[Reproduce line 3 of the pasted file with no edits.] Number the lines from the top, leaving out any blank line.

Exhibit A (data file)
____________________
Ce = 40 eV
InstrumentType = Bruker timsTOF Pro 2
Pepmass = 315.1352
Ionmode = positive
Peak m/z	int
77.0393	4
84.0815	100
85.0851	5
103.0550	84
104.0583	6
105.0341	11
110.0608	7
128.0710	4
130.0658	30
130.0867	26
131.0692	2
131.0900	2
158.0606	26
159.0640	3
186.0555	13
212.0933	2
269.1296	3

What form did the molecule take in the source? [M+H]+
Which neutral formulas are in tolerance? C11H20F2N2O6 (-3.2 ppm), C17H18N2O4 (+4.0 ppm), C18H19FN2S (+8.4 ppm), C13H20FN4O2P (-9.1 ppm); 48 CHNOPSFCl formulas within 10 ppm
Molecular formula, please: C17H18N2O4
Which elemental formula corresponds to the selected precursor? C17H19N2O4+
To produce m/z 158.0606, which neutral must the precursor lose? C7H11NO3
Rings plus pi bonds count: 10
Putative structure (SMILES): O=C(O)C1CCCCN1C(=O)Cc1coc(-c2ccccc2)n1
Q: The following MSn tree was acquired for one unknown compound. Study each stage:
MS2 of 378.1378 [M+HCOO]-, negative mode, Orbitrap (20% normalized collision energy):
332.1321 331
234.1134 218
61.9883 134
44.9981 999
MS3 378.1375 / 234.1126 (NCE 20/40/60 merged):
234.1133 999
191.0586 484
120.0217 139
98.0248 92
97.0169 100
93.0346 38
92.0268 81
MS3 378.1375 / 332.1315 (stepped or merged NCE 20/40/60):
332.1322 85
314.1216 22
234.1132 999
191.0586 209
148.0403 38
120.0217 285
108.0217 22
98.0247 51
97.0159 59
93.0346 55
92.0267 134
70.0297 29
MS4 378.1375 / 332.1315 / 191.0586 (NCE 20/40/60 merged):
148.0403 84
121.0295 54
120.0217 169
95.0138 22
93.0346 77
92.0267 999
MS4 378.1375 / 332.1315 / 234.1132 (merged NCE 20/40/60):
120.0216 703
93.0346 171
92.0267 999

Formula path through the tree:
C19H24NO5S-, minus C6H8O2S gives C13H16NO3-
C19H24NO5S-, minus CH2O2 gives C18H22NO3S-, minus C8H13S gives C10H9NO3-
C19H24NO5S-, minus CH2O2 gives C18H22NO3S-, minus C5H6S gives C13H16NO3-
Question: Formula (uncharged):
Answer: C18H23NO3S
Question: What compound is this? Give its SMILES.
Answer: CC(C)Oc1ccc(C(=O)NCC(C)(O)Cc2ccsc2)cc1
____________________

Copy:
Pepmass = 315.1352